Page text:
Today’s post touches on larger aesthetic and moral issues, but first let’s showcase some weird art! This is “Blossom Monster” a 3 foot by 7 foot chimerical monster which I made to celebrate the annual reappearance of the cherry blossoms. It is a sort of cross between a deep sea fish, a scorpion, and a horse. The creature is crafted from paper mache (or papier-mâché?) and has LED-light up eyes and fluorescent pink skin which glows faintly in the dark. I initially placed it beside the tulip bed, but then I realized it was on top of the iris, so now the creature has been shuffling aimlessly around the garden looking for a permanent display spot. “Blossom Monster” is made of discount glue which I bought in bulk from the 99 cent store, so, as soon as it rains, the sculpture will probably dissolve into a heap of gelatinous ooze and that will be that.
There is nothing more beautiful than cherry blossoms, so why did I make a weird ugly fluorescent monster to go with them? I have a story to answer that question: every year the Brooklyn Botanic garden has a famous cherry blossom festival which is attended by tens of thousands of people (at the least). Although I think the tree in my garden is prettier than any individual specimen they have, the Botanic Garden has orchards full of Kwanzan cherry trees along with hawthorns, quinces, magnolias, plums, horse-chestnuts, and other splendid flowering trees. The effect is truly ineffable—like the Jade Emperor’s heavenly court in Chinese mythology. Yet over the years people became bored with the otherworldly beauty of trees in full flower, so the Botanic Garden was forced to augment their festival by adding odd drum performances, strange post-modern theater, and K-pop music. They also invited cosplayers–so now the blossom festival is filled with space robots, ronin, mutant turtles, and provocatively attired cat-people (in addition to the already heterogeneous citizenry of Brooklyn).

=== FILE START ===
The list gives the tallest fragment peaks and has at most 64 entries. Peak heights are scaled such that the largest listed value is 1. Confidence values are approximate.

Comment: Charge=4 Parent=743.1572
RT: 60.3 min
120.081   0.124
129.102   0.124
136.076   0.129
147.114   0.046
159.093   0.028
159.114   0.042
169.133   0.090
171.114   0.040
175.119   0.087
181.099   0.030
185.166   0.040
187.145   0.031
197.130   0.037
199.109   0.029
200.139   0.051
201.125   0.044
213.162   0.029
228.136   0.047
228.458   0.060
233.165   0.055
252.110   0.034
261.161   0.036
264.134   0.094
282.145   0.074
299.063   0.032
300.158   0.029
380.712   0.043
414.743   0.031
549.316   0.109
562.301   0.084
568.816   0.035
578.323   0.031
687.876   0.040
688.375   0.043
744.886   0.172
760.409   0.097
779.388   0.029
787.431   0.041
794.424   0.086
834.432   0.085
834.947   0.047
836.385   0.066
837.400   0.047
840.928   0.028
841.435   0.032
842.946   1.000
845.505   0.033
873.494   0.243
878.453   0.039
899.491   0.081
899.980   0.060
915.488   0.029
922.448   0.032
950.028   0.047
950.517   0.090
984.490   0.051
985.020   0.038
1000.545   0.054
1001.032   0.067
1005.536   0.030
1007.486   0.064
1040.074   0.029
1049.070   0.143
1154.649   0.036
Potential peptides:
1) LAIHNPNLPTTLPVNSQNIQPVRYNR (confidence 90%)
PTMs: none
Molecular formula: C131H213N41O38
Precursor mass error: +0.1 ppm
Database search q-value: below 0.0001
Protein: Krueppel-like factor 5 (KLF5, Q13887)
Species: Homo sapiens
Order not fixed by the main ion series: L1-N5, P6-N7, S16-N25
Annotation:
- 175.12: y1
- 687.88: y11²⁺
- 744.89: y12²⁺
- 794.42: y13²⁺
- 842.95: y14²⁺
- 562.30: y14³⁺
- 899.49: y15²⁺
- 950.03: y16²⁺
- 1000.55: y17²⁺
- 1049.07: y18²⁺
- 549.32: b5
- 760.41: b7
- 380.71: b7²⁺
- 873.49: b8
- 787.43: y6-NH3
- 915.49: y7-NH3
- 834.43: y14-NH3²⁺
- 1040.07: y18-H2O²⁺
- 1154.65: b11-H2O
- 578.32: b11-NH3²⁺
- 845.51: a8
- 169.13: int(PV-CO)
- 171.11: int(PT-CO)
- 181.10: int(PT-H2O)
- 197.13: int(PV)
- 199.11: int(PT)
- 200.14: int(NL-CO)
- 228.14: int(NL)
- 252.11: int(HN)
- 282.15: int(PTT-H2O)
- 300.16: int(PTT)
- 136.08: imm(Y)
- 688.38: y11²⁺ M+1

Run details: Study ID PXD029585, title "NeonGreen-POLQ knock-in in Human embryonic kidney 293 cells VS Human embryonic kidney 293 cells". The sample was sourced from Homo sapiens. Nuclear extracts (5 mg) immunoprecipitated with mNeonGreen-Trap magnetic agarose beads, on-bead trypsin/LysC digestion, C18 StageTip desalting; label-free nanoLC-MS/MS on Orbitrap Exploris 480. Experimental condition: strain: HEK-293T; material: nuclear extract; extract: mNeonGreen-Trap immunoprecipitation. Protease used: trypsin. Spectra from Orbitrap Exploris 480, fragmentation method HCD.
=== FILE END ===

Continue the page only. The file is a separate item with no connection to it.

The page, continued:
Adding layers of kitsch, tragic drama, manga, and human aspirations (of all sorts) has greatly augmented the peerless beauty of the blossoms. The prettiness of the garden has been elevated into high-art by the plastic hats, spandex, and makeup. The blossom festival now has a fascinating human element of ever-changing desire, aspiration, and drama which the blossoms lacked by themselves (except maybe to gardeners, who know exactly how hard it is to get perfect flowers to grow).
Of course the shifting annual particulars of novelty do not match the timeless beauty of the cherry trees. In a few years we will all hate princesses, k-pop, and furries which will seem like hopelessly outdated concepts from the ‘teens. The blossom festivals of tomorrow will be attended by future people wearing neo-puritan garb, or hazmat suits, or nothing! Who knows? The allure of the cherry blossoms will never change, but the whims of the crowd beneath will always make the blossoms seem new.
Novelty has always struck me as weak sauce, but it is, by nature, a new sauce. It needs to be drizzled on things to make them appealing (even if they are already the best things—like cherry blossoms). This is a monstrous truth behind all fads, tastes, and art movements. I have represented it in paper mache and fluorescent paint! Once my monster dissolves I will have to come up with a new act for next year.